There is no denying that the young adult market of literature is quickly becoming a force to be reckoned with. The power that young readers have within their unique market is astounding, as they have made authors such as JK Rowling, Cassandra Clare and Rainbow Rowell household names. This collection of individuals is the next generation of lifelong readers, and keeping them captivated from a young age with the written word allows them to continue this love into adulthood.
My usual genre of writing is the New Adult market: the Segway between young adult and adult, of college life, discovering yourself and a little bit of sex. But with my own latest work, I have turned my attention to a younger crowd, and in turn, am having to change my way of writing to better match what they would want to read.
But how does one write a book for this market? What aspects draw readers to the concept, and keep them turning the pages?
Here are some tips for writing for the Young Adult market!
1) Put yourself in their shoes
The most important point to remember in writing for this age group is to REMEMBER THE AGE GROUP. These are teenagers, usually running from the age of 12-17. And in turn, remembering what it was like to BE a teenager. The anticipation of adulthood. The endless opportunity. And the excitement that made it feel as though your heart may jump out of your chest. These personal memories can be translated onto the page, and better connect you with your readers. We have ALL been teenagers, and we can ALL relate to the emotions and hopes that we all felt. Tapping in to our own history can better our writing for this collection.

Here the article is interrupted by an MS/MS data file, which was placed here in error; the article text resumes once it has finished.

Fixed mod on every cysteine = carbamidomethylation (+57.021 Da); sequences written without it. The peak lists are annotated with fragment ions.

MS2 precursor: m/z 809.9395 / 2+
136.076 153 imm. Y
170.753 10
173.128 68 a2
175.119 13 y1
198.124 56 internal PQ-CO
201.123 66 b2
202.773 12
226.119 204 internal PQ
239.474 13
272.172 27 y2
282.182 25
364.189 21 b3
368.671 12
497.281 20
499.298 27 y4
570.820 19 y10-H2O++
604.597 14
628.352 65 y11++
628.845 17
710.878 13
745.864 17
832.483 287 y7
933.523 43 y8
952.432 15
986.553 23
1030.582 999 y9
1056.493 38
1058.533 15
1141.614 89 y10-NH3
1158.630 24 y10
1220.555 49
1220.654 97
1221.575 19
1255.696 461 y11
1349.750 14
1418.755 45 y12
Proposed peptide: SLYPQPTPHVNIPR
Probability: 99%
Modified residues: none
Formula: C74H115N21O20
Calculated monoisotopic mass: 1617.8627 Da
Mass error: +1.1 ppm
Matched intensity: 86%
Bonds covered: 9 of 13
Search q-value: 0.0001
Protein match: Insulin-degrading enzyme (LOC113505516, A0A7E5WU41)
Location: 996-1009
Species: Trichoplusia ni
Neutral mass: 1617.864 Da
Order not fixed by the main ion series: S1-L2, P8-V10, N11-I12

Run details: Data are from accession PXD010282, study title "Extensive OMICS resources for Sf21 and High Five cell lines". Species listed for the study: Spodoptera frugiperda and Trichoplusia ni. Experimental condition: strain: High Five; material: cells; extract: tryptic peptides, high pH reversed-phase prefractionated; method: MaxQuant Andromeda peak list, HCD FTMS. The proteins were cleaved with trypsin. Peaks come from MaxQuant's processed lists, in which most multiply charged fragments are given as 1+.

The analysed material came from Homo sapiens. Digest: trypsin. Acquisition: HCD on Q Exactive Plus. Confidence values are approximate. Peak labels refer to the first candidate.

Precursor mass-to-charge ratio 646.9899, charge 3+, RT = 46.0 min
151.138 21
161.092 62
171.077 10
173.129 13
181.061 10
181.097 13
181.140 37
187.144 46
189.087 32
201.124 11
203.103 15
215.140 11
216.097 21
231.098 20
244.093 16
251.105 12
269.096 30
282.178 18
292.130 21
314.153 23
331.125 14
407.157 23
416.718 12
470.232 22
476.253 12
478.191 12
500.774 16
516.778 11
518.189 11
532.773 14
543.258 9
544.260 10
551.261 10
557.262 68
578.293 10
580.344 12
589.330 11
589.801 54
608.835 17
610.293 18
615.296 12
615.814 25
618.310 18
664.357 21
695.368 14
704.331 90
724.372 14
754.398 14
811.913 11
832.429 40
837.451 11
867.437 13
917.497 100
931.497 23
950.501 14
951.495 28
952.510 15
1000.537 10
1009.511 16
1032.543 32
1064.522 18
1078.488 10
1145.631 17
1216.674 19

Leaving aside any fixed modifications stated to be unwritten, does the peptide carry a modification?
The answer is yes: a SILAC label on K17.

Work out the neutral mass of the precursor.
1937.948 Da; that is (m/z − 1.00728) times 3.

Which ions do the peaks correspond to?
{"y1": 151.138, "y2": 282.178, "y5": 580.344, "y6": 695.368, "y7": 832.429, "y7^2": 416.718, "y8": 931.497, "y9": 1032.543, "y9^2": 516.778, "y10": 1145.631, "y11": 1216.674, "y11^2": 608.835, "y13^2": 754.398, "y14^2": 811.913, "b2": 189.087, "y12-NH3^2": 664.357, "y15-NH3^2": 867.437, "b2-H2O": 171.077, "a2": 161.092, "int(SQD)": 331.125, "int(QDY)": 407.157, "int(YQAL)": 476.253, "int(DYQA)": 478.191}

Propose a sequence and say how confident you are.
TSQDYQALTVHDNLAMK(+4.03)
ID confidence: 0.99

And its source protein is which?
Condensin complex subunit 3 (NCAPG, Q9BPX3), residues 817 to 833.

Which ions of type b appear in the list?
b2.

2) Make sure your topic is suitable
Even though young people now days are more exposed to sex, violence and the world than ever before, does not mean we should fill our pages with the same. Yes, it is reality. And yes, in some cases, these issues sell. But that doesn't mean we should further contribute to the loss of innocence through our writing. There are so many topics that teens can relate to that do not have to be so volatile. Your first heartbreak. Your experiences in high school. Even your first true betrayal by a friend, or even by yourself, are all things that can evoke the same emotion in a reader without the dramatics of headlines and news.
Teenagers feel things very intensely. I am sure we can all remember the feeling that our lives would end if our favorite band member met a partner, or if our boyfriend broke up with us. This intensity is most strongly translated in to romance, and darkness, two areas that this age group is discovering. Their own romantic lives are progressing, they are learning to navigate the opposite sex, and the first stings of heartbreak. These subjects are usually things that draw readers to a page, as they are so easily relatable for the reader.
Additionally, the same can be said for teens expressing their dark sides. The worlds of death and harm are more forward in their minds, and again, despite the less than appealing nature of some worlds, it is something relatable, and possibly educational when done respectfully, for this age group.
1) Make notes from your own teenage years. Think back on your own experiences, how you felt, what was important to you. These can help you better relate to your readers, as well as serve as inspiration for your work
2) Check out popular titles in this genre. There is no shortage of amazing works that even adults can fall in love with easily. Read a little bit of everything, from fantasy, to romance, to adventure. Find out what has already captured the readers hearts, and set the bar you will be looking to meet
3) Be authentic. I know this seems like a rather silly thing to mention, but consider your audience. Think of how you felt when reading certain things, and how sometimes you felt categorized. Try to convey realism to your readers, as well as themes of hope and possibility. This is what this group desires and feels, so be true to this.
The Young Adult market is thriving, making it one of the hardest groups to break in to. But there is no limit to the possibilities, no end to the promise this collection of readers holds.
Who knows? Maybe your book will become their lifelong favorite, well in to adulthood.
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